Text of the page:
Last year was rough.

Incredible understatement out of the way, the quarantine proved rather detrimental to my mental health. As both of my parents are at high risk of complications from COVID-19, I spent much of the year at home, strictly limiting my contact with others for their sake. Needless to say, I consumed a lot of media, and I largely split my time between video games and music. While my previous entry focused on a game that occupied a good chunk of time last year, this time I’d like to discuss some of the music that I didn’t stop playing throughout the year.

To specify my parameters, please be clear that I am not attempting to rank the best music of last year, although these three albums were my personal favorites. There is no specific order to these albums; although I put more time into one than the others, I appreciated them all similarly.

  1. Gorillaz- Song Machine, Season 1

Over the course of last year, the digital band led by Damon Albarn released songs through a drip-feed process, a new song coming roughly every month. These songs were part of an experimental suite known as “Song Machine,” which were finally compiled at the end of the year. Following a rather-rough decade for the band, Song Machine continues the legacy of Demon Days and Plastic Beach, albums widely considered the best the band have ever produced. Whereas the previous two albums were serviceable, they missed the improvisational, animated spark that has made the alternative hip-hop band so loved. Albarn and company are at their best when they are collaborating with other artists, and Song Machine provides a wide roster of guest musicians. Among them are the late Afrobeat legend Tony Allen on my favorite track of the album, “How Far?”, Beck on “The Valley of the Pagans”, and rappers such as ScHoolboy Q on the funky, cartoonish “Pac-Man.”

Song Machine, Volume One is practically dripping with character; every song is a clear reflection on the artists featured within, though they all manage to meld together into an album with a wonderful sort of flow. I’ve always loved Albarn’s croon, and the soundscape of the album seems tailor-made to support it. The album utilizes a broad instrumentation and almost seems like a “best of” of Gorillaz’ work. Although many bands would not be able to balance the sheer number of features without losing their identity, Gorillaz has in fact thrived on it, creating a funky, oft-psychedelic album that has a song for every mood.

  1. Days’N’Daze- Show Me The Blueprints

I have preached from the rooftops my love for the folk-punk outfit Days N Daze, though I’ve always hesitated to recommend them to friends with more, dare I say, conventional tastes. However, their 2020 album knocked my expectations out of the park, mixing catchy instrumentations with deep, existential lyrics. In sharp contrast to the previous album, Show Me The Blueprints has limited instrumentation, including guitars, trumpet, banjo, and even washboard. This limitation, if anything, helps to show the band’s skill with their sound. In spite of this, every song has a unique feel that is bolstered by the lyrics. I’ve always said that Days’N’Daze has the feeling of a burnt-out friend telling you a story while they crash on your couch, and songs like “Saboteurs” and “Addvice” manage to tell compelling stories alongside interesting and downright catchy melodies.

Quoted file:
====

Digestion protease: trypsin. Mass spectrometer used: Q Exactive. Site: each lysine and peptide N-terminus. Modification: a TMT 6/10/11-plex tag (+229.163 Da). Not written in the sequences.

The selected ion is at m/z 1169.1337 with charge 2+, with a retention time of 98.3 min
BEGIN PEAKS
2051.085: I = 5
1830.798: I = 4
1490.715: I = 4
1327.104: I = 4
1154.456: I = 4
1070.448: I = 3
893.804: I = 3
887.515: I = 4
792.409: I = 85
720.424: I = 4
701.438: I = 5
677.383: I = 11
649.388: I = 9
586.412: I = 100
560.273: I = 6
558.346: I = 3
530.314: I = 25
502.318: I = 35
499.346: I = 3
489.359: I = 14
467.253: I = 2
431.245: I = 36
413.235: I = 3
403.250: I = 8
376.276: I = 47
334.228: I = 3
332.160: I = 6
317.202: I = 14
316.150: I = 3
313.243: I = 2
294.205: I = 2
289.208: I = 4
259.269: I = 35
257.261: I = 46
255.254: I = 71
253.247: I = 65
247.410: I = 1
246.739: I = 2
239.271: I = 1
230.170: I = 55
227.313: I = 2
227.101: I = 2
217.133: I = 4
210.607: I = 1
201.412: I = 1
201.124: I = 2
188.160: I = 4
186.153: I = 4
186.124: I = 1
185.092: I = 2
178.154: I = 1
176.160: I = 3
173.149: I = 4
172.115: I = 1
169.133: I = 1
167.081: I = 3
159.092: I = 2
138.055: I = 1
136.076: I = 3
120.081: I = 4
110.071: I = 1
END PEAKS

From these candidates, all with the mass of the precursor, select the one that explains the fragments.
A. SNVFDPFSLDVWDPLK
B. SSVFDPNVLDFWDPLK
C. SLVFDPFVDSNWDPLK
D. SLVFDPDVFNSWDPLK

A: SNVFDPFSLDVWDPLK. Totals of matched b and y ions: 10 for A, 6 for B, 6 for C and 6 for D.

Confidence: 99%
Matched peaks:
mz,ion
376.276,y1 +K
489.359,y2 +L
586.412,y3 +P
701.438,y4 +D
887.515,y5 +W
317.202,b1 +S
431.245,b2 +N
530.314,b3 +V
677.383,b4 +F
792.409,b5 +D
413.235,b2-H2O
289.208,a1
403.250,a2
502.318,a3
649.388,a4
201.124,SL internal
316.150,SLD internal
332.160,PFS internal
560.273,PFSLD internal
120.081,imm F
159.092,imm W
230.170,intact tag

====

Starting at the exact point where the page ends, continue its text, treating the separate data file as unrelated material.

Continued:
Days’N’Daze as a band have never been subtle about their members’ histories with drug abuse and depression, though they manage to confront these topics with an intensity befitting them. Rather than being lauded as tools of enjoyment, the band acknowledges drug abuse as an attempt to mitigate the intense, existential dread of the modern era, and confront it alongside mental illness; in some ways Show Me The Blueprints may be a perfect look for those unaware of exactly how depression feels. The lyricism of Jesse Sendejas and Whitney Flynn proves as witty as it does blunt, and the album includes multiple lines worthy of repetitious quoting. The final song on the album, “Goodbye Lulu, Pt. 2” has enough of an emotional payoff that I will definitely say that I want it played at my funeral, with a farewell message that is as warm as it is longing.

  1. Peach Pit- You and Your Friends

No band is able to capture the odd, conflicting feelings that I and many others have for those years at the end of high school quite like Peach Pit. Telling somewhat simple stories of immaturity, drug use, and young love, Peach Pit intermingles the nostalgic longing that many of us have for those “good old days” with the bittersweet reality of those times. For the simplicity in hindsight, the issues that one faces in their adolescent years are at the time world-ending and catastrophic. The Vancouver band tells relatable stories of what it means to be young, what it means to make mistakes. The soft vocals create an enjoyable dissonance with the oft-fuzzy guitars and catchy beats that stick in your head long after you’ve finished the album.

I’d like to specify that the Deluxe Edition of this album is even better than the original, specifically because it adds three songs that sharpen the album considerably, especially the song “Denny’s Garage.” Other songs that resonated with me sharply include the single “Black Licorice,” a song about isolation and distance, and the emotional core of the album “Shampoo Bottles,” telling the story of a relationship whose loss feels unreal to the narrator. You and Your Friends as an album speaks to Peach Pit’s growth as a band, with their soundscape only broadening with surf-rock influences intermingling with their indie-pop roots.